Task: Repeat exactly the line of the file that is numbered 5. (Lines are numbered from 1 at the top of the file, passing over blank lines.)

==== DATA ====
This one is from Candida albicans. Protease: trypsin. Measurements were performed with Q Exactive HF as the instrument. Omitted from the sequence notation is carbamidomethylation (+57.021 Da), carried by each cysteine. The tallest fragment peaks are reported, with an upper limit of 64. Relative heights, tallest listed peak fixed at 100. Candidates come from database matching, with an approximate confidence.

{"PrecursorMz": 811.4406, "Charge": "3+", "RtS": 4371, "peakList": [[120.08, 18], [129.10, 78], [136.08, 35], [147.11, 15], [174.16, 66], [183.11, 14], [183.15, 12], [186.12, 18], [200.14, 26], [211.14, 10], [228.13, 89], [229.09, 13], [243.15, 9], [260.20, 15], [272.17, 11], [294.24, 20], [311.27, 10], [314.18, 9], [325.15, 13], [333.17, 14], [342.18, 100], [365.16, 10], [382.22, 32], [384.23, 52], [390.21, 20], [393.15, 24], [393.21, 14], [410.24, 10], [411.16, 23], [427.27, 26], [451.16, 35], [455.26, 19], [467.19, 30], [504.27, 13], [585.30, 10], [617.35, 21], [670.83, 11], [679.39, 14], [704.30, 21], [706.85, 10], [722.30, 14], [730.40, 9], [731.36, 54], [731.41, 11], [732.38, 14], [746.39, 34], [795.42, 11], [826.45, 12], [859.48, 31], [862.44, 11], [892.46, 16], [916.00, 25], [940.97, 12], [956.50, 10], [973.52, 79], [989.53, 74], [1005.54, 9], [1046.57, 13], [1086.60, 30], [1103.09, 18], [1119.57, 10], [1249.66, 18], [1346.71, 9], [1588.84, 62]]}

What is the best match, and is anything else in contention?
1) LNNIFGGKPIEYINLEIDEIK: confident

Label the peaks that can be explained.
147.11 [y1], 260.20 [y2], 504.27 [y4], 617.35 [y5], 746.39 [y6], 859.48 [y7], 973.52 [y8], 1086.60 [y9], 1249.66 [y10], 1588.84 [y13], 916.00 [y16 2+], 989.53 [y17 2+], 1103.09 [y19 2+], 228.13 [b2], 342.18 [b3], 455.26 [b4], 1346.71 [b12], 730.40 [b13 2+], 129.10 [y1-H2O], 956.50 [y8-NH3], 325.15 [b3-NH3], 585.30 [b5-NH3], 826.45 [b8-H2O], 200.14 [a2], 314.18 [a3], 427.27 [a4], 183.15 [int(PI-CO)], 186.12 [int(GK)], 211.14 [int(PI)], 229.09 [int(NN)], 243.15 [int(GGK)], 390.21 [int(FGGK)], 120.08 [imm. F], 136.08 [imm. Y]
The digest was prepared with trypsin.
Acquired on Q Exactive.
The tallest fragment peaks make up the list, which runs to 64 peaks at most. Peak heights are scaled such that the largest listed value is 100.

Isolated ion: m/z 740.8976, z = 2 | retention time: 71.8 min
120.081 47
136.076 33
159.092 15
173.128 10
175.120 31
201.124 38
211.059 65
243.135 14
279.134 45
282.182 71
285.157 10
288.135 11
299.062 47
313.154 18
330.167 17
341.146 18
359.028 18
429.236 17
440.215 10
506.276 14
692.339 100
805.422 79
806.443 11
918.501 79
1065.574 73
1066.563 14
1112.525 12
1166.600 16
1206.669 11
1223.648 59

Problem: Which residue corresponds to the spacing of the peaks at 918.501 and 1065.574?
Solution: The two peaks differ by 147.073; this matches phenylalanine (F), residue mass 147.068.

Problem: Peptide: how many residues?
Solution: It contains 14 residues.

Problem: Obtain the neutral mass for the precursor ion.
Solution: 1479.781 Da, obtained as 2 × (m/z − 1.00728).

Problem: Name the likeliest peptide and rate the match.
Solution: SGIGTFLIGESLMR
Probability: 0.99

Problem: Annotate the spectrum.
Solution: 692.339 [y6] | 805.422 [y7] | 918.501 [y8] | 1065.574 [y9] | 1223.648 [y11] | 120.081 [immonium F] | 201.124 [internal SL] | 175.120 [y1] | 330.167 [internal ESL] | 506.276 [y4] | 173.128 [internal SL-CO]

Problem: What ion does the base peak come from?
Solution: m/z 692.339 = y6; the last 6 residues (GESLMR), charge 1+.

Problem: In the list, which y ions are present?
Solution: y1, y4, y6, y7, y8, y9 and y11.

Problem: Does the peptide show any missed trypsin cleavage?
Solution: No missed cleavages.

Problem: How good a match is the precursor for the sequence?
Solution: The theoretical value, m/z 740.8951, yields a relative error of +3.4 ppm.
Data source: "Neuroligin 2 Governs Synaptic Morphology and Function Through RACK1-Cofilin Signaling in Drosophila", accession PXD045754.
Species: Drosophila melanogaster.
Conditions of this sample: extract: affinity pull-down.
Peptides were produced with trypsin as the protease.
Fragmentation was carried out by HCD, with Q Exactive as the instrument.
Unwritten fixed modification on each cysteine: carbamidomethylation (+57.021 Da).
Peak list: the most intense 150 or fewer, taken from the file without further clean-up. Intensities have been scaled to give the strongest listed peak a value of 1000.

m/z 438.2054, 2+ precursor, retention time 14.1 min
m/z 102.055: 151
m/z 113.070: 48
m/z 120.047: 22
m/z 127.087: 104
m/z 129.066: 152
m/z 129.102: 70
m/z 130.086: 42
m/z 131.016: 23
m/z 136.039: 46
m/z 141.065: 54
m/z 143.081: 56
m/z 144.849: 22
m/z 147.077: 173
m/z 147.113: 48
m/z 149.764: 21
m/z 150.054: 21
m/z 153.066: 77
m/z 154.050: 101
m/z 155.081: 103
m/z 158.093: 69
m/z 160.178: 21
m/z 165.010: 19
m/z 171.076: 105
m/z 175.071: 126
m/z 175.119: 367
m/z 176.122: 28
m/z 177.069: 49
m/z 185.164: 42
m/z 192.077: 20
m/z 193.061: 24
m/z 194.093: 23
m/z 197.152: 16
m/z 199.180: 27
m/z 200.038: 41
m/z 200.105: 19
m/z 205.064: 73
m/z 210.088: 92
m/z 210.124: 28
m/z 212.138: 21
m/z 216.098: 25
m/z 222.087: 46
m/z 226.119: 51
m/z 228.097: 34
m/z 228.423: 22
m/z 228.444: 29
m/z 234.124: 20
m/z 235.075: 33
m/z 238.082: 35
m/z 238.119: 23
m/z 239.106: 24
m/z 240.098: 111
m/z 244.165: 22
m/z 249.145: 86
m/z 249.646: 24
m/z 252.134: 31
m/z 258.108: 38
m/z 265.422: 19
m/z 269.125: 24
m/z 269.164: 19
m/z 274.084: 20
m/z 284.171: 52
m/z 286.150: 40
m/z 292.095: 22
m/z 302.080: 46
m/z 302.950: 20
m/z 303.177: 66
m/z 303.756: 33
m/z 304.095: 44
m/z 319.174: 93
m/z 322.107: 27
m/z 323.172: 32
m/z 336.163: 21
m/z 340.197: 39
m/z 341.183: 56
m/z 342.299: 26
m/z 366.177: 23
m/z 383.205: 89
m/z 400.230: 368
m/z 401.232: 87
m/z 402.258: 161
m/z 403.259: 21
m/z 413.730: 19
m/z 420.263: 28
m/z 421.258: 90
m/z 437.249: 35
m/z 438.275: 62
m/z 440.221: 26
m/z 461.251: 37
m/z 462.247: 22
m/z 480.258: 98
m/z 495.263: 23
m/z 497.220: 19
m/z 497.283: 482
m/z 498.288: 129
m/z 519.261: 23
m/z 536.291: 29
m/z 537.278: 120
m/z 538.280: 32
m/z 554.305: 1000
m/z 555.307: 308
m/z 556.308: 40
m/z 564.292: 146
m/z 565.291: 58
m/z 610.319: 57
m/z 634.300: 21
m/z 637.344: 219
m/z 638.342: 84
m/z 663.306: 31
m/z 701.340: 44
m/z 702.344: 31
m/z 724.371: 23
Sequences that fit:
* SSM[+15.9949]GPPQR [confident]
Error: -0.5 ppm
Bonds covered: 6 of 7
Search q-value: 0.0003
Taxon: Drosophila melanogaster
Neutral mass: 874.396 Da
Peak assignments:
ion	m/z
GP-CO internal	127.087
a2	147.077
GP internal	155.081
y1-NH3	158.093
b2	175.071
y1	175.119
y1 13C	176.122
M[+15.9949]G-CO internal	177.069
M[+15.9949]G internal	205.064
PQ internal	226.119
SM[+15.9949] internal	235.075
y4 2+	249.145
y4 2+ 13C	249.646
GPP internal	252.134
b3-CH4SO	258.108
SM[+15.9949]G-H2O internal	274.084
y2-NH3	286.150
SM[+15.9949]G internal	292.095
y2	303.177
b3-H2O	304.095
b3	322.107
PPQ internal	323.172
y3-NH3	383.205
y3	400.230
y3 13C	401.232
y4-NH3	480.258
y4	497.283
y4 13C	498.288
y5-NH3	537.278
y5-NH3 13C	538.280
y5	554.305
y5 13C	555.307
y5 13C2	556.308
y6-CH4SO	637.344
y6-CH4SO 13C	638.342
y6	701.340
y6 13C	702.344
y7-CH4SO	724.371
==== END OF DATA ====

Label the peaks that can be explained.